David Orange wrote:
Well, the way Mochizuki Sensei taught it was irimi tai sabaki. And it had to be non-telegraphic. For one thing, the attacks were sudden, so that you had no moment to "get ready" and thus display what you were going to do.
So you had to be centered and non-moving from the first. Then, when the attacker came, you had to see him coming, from whatever direction he was coming from, and move instantly from that place to the appropriate place relative to the sword. I never really thought much about the internal aspect of it or how I felt on the inside. There was seldom that much time. You would throw one fellow from a punch or kick, then the next attacker would be coming with a club, bo or sword and you had to move instantly to avoid it. And that meant you had to be in zanshin from the previous throw so you'd be ready for the next attack.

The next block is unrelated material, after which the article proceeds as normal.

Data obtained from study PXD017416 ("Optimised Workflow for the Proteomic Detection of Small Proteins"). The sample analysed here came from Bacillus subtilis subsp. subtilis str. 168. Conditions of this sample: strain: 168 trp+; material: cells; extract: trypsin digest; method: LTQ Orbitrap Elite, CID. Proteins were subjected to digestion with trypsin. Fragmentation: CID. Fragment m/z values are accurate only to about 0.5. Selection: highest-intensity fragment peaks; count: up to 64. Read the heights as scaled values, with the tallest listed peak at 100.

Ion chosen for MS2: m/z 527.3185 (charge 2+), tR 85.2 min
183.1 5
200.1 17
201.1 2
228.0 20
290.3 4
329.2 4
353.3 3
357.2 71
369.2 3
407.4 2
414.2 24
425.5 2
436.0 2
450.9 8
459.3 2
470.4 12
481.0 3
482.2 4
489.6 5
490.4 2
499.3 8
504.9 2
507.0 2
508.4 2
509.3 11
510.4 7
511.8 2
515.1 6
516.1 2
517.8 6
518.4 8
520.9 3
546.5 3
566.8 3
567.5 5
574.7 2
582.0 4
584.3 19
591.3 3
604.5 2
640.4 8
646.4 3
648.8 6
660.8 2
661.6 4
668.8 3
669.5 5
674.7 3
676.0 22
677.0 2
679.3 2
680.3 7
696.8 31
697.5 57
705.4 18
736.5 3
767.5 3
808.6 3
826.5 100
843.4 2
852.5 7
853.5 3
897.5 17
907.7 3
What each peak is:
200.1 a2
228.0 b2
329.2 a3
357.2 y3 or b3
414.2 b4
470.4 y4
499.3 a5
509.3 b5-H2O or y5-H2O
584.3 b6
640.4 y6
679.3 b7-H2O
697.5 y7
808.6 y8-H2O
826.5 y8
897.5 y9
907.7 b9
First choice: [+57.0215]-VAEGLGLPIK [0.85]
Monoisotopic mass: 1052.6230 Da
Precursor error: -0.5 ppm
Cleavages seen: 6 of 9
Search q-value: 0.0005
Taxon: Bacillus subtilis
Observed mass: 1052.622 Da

Without speaking for Rob, I think you're talking about something else. This just sounds like good hard training, but again you're focusing on external strategies (good strategies mind you, awareness, speed, learning where to move...) but I think what Rob's talking about (and what I think separates aiki from ju) is the ability to move without the act of moving registering with your opponent. This is more about how your body moves through space and what happens internally than what you do externally or where your feet go. I'd describe what you're talking about as moving without a 'wind-up', also good, but not the same.